How Microsoft's CEO sees growth for Windows Phone and Lumia

Nadella signals dual-use function coming to phones, confirms single Windows OS for all platforms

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Many analysts believe the biggest deterrent to the success of Windows Phone is because the mobile operating system has access to fewer than a third of the number of apps available for either Android or iOS.

As expected, Nadella also confirmed that Microsoft will "streamline the next version of Windows from three operating systems into one, single converged operating system for screens of all sizes." He said more information will be available in "the coming months."

Microsoft said it sold 5.8 million Lumia-branded phones from the time of the Nokia acquisition to the end of the fourth quarter, and that they contributed $1.99 billion in revenues. Lumia device sales were primarily in the lower-priced Lumia 500 and 600 series, the company said.

Costs related to the acquisition of Nokia resulted in a loss of $692 million on the $1.99 billion in revenues. The deal also reduced profits by 8 cents a share. The Nokia business is now called Phone Hardware within Microsoft. It should break even by fiscal year 2016, Microsoft predicted.

Still, some analysts are skeptical

"Nadella was clear in his direction of Windows, including one Windows for all screen sizes and form factors. I think they still have a future in mobile, but that future is limited," said Jitesh Ubrani, an IDC analyst.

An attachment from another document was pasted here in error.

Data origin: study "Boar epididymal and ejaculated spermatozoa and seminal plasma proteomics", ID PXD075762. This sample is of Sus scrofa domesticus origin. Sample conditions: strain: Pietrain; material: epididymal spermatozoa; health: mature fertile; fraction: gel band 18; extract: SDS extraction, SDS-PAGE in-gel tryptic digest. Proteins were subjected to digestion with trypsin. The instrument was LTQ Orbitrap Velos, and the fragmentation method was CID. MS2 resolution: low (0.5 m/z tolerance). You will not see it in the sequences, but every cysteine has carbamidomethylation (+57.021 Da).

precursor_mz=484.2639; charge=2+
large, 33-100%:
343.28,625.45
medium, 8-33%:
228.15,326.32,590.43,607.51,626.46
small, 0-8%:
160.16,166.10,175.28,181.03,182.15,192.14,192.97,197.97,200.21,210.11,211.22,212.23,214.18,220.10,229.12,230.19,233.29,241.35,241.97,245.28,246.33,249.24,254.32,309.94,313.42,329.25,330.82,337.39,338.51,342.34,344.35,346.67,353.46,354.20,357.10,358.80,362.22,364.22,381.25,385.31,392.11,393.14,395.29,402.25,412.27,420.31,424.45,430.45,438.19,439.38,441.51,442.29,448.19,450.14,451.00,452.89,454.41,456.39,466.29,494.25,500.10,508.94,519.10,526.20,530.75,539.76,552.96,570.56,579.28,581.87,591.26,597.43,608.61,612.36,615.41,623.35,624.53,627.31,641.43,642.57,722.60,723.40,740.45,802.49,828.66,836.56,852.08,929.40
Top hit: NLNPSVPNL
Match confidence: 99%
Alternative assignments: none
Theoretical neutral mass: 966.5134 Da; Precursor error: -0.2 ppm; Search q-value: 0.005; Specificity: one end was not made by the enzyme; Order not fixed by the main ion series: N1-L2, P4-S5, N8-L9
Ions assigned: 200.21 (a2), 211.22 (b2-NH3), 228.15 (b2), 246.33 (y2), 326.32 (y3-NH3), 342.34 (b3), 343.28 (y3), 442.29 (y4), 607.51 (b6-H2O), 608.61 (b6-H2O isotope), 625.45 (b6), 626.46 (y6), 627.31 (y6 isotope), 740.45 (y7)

"That said, in the past, Microsoft was infamous for the infighting that took place between various business divisions. It seems that some of that, probably to a much lesser degree, will still exist. It's tough to be a hardware player and lock in consumers into your ecosystem when you are trying to expand the services business and appeal to a broad audience on multiple platforms."

With Windows Phone, Microsoft is trying to play to its strengths with budget smartphones like the low-cost Lumia 530, Ubrani added. "I think this [low-cost phone] strategy is enough to keep them in the running, but I wouldn't expect any significant changes in the overall market.

Jack Gold, an analyst at J. Gold associates predicted when the layoffs were announced that Microsoft would sell off its phone business within 18 months. After the earnings call, he said he was "skeptical" Microsoft can make its phones profitable by 2015/16 as Microsoft has predicted.

"Microsoft could potentially keep the phones going forever, given they can subsidize the products with profits from other operations," Gold said. "But it is going to be very difficult to make the phone business profitable, despite comments by Nadella."

To be taken seriously in the phone OS space, Microsoft has to make it attractive for original equipment manufacturers (OEMs) to build appealing devices, Gold said.

"Some of that will be done by having a unified OS strategy across product categories. But there is a lack of momentum behind Windows Phone right now, and it will be hard to rebuild that. I'm still of the opinion that Windows Phone as a device manufactured by Nokia/Microsoft does not have a bright future, and a spinout or selloff of the Nokia business is likely."

This article, How Microsoft's CEO sees growth for Windows Phone and Lumia, skeptics aside, was originally published at Computerworld.com.

Matt Hamblen covers mobile and wireless, smartphones and other handhelds, and wireless networking for Computerworld. Follow Matt on Twitter at @matthamblen or subscribe to Matt's RSS feed. His email address is mhamblen@computerworld.com.

See more by Matt Hamblen on Computerworld.com.

Copyright © 2014 IDG Communications, Inc.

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